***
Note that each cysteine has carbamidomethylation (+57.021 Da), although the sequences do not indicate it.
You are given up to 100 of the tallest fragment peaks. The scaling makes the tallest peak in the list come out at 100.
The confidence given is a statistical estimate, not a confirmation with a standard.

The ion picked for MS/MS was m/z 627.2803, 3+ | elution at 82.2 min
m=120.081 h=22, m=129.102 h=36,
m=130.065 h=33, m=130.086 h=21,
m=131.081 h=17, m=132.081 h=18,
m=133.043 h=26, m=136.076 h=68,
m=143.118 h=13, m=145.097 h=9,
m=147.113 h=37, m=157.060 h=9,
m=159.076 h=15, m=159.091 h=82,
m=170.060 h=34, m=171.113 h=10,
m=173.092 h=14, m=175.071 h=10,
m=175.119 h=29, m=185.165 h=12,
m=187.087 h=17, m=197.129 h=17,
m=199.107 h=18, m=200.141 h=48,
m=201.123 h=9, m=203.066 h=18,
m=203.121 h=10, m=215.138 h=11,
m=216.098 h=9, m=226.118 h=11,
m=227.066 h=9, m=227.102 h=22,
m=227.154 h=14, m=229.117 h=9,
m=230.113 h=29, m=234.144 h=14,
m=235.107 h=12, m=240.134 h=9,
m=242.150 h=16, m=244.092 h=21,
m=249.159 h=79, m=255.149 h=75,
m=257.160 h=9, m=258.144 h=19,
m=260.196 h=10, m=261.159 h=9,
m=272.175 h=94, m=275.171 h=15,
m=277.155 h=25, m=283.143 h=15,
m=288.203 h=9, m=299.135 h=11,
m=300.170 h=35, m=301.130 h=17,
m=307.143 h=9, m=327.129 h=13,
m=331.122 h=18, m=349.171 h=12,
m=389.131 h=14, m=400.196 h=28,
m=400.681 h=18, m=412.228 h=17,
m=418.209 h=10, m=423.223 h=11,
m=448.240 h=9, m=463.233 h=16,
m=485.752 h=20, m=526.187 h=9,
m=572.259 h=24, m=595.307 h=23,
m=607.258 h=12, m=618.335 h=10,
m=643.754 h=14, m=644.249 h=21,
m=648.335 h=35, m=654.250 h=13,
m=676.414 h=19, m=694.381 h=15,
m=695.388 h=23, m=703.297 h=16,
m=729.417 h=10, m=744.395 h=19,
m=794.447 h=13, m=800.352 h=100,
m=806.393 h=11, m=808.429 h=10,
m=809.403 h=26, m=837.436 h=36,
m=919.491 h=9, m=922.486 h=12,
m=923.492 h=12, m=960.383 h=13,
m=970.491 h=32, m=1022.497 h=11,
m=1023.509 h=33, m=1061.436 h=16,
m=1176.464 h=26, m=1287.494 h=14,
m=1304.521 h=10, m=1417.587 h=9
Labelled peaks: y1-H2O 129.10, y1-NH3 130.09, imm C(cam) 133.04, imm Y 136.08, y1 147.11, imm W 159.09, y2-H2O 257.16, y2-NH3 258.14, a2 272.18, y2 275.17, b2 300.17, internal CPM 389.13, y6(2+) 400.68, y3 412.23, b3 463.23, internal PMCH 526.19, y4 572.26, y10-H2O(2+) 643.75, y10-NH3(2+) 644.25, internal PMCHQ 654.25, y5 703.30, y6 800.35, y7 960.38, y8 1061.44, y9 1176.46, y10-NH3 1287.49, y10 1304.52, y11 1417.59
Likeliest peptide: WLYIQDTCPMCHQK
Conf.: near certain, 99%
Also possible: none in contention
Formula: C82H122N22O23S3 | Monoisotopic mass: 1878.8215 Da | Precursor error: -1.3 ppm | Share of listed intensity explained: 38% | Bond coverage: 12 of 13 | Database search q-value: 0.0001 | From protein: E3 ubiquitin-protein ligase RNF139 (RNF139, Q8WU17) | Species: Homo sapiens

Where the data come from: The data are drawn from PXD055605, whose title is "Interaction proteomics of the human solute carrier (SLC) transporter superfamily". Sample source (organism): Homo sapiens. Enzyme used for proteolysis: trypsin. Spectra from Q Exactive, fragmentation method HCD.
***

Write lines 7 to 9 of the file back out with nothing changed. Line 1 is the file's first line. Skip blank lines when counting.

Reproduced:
m=131.081 h=17, m=132.081 h=18,
m=133.043 h=26, m=136.076 h=68,
m=143.118 h=13, m=145.097 h=9,